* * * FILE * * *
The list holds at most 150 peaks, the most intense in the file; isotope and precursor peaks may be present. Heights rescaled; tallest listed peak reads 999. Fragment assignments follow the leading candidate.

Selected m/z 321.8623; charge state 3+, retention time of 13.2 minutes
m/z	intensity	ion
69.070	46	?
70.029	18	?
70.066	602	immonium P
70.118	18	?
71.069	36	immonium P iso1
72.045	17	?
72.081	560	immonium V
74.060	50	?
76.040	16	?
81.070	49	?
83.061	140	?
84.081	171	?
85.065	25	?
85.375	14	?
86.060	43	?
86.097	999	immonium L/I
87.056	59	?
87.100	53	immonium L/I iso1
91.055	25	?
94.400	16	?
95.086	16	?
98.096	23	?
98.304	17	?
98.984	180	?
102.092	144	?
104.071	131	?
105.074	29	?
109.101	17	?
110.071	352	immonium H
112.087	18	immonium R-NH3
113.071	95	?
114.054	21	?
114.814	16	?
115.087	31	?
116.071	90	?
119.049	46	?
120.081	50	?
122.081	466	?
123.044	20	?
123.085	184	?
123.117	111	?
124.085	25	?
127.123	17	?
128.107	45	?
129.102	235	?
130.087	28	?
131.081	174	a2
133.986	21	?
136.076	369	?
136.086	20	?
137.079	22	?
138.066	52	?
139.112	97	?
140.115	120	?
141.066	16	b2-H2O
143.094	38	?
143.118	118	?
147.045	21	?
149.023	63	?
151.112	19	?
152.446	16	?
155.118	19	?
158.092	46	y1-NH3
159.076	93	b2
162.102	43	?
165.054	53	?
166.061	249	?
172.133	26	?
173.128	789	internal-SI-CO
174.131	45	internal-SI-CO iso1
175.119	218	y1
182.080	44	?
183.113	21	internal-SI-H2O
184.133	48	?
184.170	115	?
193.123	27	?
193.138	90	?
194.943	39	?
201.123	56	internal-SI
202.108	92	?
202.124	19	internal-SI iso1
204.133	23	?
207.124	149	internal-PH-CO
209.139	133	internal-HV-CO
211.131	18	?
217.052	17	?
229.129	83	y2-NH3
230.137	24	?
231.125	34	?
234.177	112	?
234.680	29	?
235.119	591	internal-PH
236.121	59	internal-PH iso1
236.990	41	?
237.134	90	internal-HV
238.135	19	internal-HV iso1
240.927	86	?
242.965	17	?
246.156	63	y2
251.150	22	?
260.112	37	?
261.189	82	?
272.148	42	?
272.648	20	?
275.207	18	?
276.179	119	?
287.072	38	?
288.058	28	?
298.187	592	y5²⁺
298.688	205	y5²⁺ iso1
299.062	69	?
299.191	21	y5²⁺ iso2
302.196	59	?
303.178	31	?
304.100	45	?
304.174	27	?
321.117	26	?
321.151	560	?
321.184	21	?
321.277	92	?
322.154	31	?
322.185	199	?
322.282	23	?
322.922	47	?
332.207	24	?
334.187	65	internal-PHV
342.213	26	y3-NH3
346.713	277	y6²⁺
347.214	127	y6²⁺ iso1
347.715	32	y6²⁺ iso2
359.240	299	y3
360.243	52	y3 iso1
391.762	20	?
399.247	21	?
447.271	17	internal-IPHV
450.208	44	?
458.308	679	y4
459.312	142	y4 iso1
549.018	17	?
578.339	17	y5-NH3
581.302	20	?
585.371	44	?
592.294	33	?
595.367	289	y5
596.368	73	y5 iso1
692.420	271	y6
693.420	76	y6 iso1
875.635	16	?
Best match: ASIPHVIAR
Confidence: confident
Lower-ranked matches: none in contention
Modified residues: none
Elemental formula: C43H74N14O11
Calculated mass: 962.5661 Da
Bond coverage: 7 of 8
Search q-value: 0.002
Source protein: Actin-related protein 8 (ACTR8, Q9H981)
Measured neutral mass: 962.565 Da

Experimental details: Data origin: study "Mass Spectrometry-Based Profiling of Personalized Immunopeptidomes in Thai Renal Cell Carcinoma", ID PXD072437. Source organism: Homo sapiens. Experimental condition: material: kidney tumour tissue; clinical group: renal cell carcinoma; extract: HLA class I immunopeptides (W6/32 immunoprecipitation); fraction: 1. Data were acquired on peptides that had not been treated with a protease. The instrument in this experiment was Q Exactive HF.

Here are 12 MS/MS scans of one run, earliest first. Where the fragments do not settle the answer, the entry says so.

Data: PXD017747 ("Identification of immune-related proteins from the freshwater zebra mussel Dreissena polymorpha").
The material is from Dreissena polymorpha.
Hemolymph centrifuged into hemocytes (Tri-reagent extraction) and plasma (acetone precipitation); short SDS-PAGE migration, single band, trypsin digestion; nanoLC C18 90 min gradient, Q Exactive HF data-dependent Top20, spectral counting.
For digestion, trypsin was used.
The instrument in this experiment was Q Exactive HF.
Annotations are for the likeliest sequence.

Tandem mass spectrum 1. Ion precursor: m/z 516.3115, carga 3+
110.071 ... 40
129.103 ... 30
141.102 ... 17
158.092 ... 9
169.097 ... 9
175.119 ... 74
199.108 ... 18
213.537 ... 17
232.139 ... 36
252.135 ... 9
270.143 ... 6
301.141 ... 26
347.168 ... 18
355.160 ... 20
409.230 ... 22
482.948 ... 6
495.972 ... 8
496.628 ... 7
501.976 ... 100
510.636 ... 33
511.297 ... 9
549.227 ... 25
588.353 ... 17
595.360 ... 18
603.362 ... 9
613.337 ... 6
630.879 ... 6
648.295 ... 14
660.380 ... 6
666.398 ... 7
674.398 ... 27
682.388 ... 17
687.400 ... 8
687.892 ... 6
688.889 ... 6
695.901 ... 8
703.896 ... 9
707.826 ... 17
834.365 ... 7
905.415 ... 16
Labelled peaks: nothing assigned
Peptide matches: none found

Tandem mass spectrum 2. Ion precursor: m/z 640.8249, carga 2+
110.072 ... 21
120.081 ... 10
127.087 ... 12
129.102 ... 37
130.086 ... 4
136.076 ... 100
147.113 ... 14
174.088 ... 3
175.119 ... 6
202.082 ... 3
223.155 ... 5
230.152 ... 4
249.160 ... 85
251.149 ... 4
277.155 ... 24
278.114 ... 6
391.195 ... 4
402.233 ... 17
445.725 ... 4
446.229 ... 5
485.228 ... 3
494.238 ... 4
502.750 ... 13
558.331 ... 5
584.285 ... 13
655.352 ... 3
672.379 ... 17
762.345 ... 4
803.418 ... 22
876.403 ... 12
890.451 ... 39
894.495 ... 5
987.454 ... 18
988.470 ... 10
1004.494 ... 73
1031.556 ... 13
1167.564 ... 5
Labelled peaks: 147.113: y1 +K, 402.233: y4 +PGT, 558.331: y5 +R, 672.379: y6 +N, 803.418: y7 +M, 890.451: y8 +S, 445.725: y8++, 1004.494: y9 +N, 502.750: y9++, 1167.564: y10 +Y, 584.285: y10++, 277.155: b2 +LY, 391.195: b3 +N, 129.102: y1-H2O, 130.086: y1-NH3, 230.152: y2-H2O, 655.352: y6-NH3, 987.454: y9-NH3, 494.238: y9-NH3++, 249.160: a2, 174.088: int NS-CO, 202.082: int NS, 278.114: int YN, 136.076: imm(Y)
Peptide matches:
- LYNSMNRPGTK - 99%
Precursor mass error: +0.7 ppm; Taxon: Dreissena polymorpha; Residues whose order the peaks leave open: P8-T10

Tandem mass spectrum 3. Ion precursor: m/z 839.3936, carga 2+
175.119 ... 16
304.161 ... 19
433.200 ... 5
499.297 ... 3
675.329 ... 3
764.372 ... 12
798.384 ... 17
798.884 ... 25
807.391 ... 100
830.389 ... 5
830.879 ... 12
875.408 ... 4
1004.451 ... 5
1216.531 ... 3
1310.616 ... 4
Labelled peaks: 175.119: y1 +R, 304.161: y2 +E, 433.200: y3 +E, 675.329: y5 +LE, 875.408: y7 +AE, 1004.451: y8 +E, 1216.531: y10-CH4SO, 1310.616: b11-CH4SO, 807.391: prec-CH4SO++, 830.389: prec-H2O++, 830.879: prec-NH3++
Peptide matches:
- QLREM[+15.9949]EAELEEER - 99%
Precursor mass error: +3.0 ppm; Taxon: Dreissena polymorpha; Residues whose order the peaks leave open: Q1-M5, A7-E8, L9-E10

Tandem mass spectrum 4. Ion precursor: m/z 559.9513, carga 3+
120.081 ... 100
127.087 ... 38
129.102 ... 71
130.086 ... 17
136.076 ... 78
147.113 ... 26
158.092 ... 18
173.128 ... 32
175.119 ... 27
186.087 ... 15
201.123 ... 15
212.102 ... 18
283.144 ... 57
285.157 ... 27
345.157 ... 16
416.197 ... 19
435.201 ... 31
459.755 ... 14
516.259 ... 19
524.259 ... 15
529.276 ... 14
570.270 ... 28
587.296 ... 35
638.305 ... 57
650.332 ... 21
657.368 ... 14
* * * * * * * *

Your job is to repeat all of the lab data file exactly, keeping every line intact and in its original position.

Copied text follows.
The list holds at most 150 peaks, the most intense in the file; isotope and precursor peaks may be present. Heights rescaled; tallest listed peak reads 999. Fragment assignments follow the leading candidate.

Selected m/z 321.8623; charge state 3+, retention time of 13.2 minutes
m/z	intensity	ion
69.070	46	?
70.029	18	?
70.066	602	immonium P
70.118	18	?
71.069	36	immonium P iso1
72.045	17	?
72.081	560	immonium V
74.060	50	?
76.040	16	?
81.070	49	?
83.061	140	?
84.081	171	?
85.065	25	?
85.375	14	?
86.060	43	?
86.097	999	immonium L/I
87.056	59	?
87.100	53	immonium L/I iso1
91.055	25	?
94.400	16	?
95.086	16	?
98.096	23	?
98.304	17	?
98.984	180	?
102.092	144	?
104.071	131	?
105.074	29	?
109.101	17	?
110.071	352	immonium H
112.087	18	immonium R-NH3
113.071	95	?
114.054	21	?
114.814	16	?
115.087	31	?
116.071	90	?
119.049	46	?
120.081	50	?
122.081	466	?
123.044	20	?
123.085	184	?
123.117	111	?
124.085	25	?
127.123	17	?
128.107	45	?
129.102	235	?
130.087	28	?
131.081	174	a2
133.986	21	?
136.076	369	?
136.086	20	?
137.079	22	?
138.066	52	?
139.112	97	?
140.115	120	?
141.066	16	b2-H2O
143.094	38	?
143.118	118	?
147.045	21	?
149.023	63	?
151.112	19	?
152.446	16	?
155.118	19	?
158.092	46	y1-NH3
159.076	93	b2
162.102	43	?
165.054	53	?
166.061	249	?
172.133	26	?
173.128	789	internal-SI-CO
174.131	45	internal-SI-CO iso1
175.119	218	y1
182.080	44	?
183.113	21	internal-SI-H2O
184.133	48	?
184.170	115	?
193.123	27	?
193.138	90	?
194.943	39	?
201.123	56	internal-SI
202.108	92	?
202.124	19	internal-SI iso1
204.133	23	?
207.124	149	internal-PH-CO
209.139	133	internal-HV-CO
211.131	18	?
217.052	17	?
229.129	83	y2-NH3
230.137	24	?
231.125	34	?
234.177	112	?
234.680	29	?
235.119	591	internal-PH
236.121	59	internal-PH iso1
236.990	41	?
237.134	90	internal-HV
238.135	19	internal-HV iso1
240.927	86	?
242.965	17	?
246.156	63	y2
251.150	22	?
260.112	37	?
261.189	82	?
272.148	42	?
272.648	20	?
275.207	18	?
276.179	119	?
287.072	38	?
288.058	28	?
298.187	592	y5²⁺
298.688	205	y5²⁺ iso1
299.062	69	?
299.191	21	y5²⁺ iso2
302.196	59	?
303.178	31	?
304.100	45	?
304.174	27	?
321.117	26	?
321.151	560	?
321.184	21	?
321.277	92	?
322.154	31	?
322.185	199	?
322.282	23	?
322.922	47	?
332.207	24	?
334.187	65	internal-PHV
342.213	26	y3-NH3
346.713	277	y6²⁺
347.214	127	y6²⁺ iso1
347.715	32	y6²⁺ iso2
359.240	299	y3
360.243	52	y3 iso1
391.762	20	?
399.247	21	?
447.271	17	internal-IPHV
450.208	44	?
458.308	679	y4
459.312	142	y4 iso1
549.018	17	?
578.339	17	y5-NH3
581.302	20	?
585.371	44	?
592.294	33	?
595.367	289	y5
596.368	73	y5 iso1
692.420	271	y6
693.420	76	y6 iso1
875.635	16	?
Best match: ASIPHVIAR
Confidence: confident
Lower-ranked matches: none in contention
Modified residues: none
Elemental formula: C43H74N14O11
Calculated mass: 962.5661 Da
Bond coverage: 7 of 8
Search q-value: 0.002
Source protein: Actin-related protein 8 (ACTR8, Q9H981)
Measured neutral mass: 962.565 Da

Experimental details: Data origin: study "Mass Spectrometry-Based Profiling of Personalized Immunopeptidomes in Thai Renal Cell Carcinoma", ID PXD072437. Source organism: Homo sapiens. Experimental condition: material: kidney tumour tissue; clinical group: renal cell carcinoma; extract: HLA class I immunopeptides (W6/32 immunoprecipitation); fraction: 1. Data were acquired on peptides that had not been treated with a protease. The instrument in this experiment was Q Exactive HF.

Here are 12 MS/MS scans of one run, earliest first. Where the fragments do not settle the answer, the entry says so.

Data: PXD017747 ("Identification of immune-related proteins from the freshwater zebra mussel Dreissena polymorpha").
The material is from Dreissena polymorpha.
Hemolymph centrifuged into hemocytes (Tri-reagent extraction) and plasma (acetone precipitation); short SDS-PAGE migration, single band, trypsin digestion; nanoLC C18 90 min gradient, Q Exactive HF data-dependent Top20, spectral counting.
For digestion, trypsin was used.
The instrument in this experiment was Q Exactive HF.
Annotations are for the likeliest sequence.

Tandem mass spectrum 1. Ion precursor: m/z 516.3115, carga 3+
110.071 ... 40
129.103 ... 30
141.102 ... 17
158.092 ... 9
169.097 ... 9
175.119 ... 74
199.108 ... 18
213.537 ... 17
232.139 ... 36
252.135 ... 9
270.143 ... 6
301.141 ... 26
347.168 ... 18
355.160 ... 20
409.230 ... 22
482.948 ... 6
495.972 ... 8
496.628 ... 7
501.976 ... 100
510.636 ... 33
511.297 ... 9
549.227 ... 25
588.353 ... 17
595.360 ... 18
603.362 ... 9
613.337 ... 6
630.879 ... 6
648.295 ... 14
660.380 ... 6
666.398 ... 7
674.398 ... 27
682.388 ... 17
687.400 ... 8
687.892 ... 6
688.889 ... 6
695.901 ... 8
703.896 ... 9
707.826 ... 17
834.365 ... 7
905.415 ... 16
Labelled peaks: nothing assigned
Peptide matches: none found

Tandem mass spectrum 2. Ion precursor: m/z 640.8249, carga 2+
110.072 ... 21
120.081 ... 10
127.087 ... 12
129.102 ... 37
130.086 ... 4
136.076 ... 100
147.113 ... 14
174.088 ... 3
175.119 ... 6
202.082 ... 3
223.155 ... 5
230.152 ... 4
249.160 ... 85
251.149 ... 4
277.155 ... 24
278.114 ... 6
391.195 ... 4
402.233 ... 17
445.725 ... 4
446.229 ... 5
485.228 ... 3
494.238 ... 4
502.750 ... 13
558.331 ... 5
584.285 ... 13
655.352 ... 3
672.379 ... 17
762.345 ... 4
803.418 ... 22
876.403 ... 12
890.451 ... 39
894.495 ... 5
987.454 ... 18
988.470 ... 10
1004.494 ... 73
1031.556 ... 13
1167.564 ... 5
Labelled peaks: 147.113: y1 +K, 402.233: y4 +PGT, 558.331: y5 +R, 672.379: y6 +N, 803.418: y7 +M, 890.451: y8 +S, 445.725: y8++, 1004.494: y9 +N, 502.750: y9++, 1167.564: y10 +Y, 584.285: y10++, 277.155: b2 +LY, 391.195: b3 +N, 129.102: y1-H2O, 130.086: y1-NH3, 230.152: y2-H2O, 655.352: y6-NH3, 987.454: y9-NH3, 494.238: y9-NH3++, 249.160: a2, 174.088: int NS-CO, 202.082: int NS, 278.114: int YN, 136.076: imm(Y)
Peptide matches:
- LYNSMNRPGTK - 99%
Precursor mass error: +0.7 ppm; Taxon: Dreissena polymorpha; Residues whose order the peaks leave open: P8-T10

Tandem mass spectrum 3. Ion precursor: m/z 839.3936, carga 2+
175.119 ... 16
304.161 ... 19
433.200 ... 5
499.297 ... 3
675.329 ... 3
764.372 ... 12
798.384 ... 17
798.884 ... 25
807.391 ... 100
830.389 ... 5
830.879 ... 12
875.408 ... 4
1004.451 ... 5
1216.531 ... 3
1310.616 ... 4
Labelled peaks: 175.119: y1 +R, 304.161: y2 +E, 433.200: y3 +E, 675.329: y5 +LE, 875.408: y7 +AE, 1004.451: y8 +E, 1216.531: y10-CH4SO, 1310.616: b11-CH4SO, 807.391: prec-CH4SO++, 830.389: prec-H2O++, 830.879: prec-NH3++
Peptide matches:
- QLREM[+15.9949]EAELEEER - 99%
Precursor mass error: +3.0 ppm; Taxon: Dreissena polymorpha; Residues whose order the peaks leave open: Q1-M5, A7-E8, L9-E10

Tandem mass spectrum 4. Ion precursor: m/z 559.9513, carga 3+
120.081 ... 100
127.087 ... 38
129.102 ... 71
130.086 ... 17
136.076 ... 78
147.113 ... 26
158.092 ... 18
173.128 ... 32
175.119 ... 27
186.087 ... 15
201.123 ... 15
212.102 ... 18
283.144 ... 57
285.157 ... 27
345.157 ... 16
416.197 ... 19
435.201 ... 31
459.755 ... 14
516.259 ... 19
524.259 ... 15
529.276 ... 14
570.270 ... 28
587.296 ... 35
638.305 ... 57
650.332 ... 21
657.368 ... 14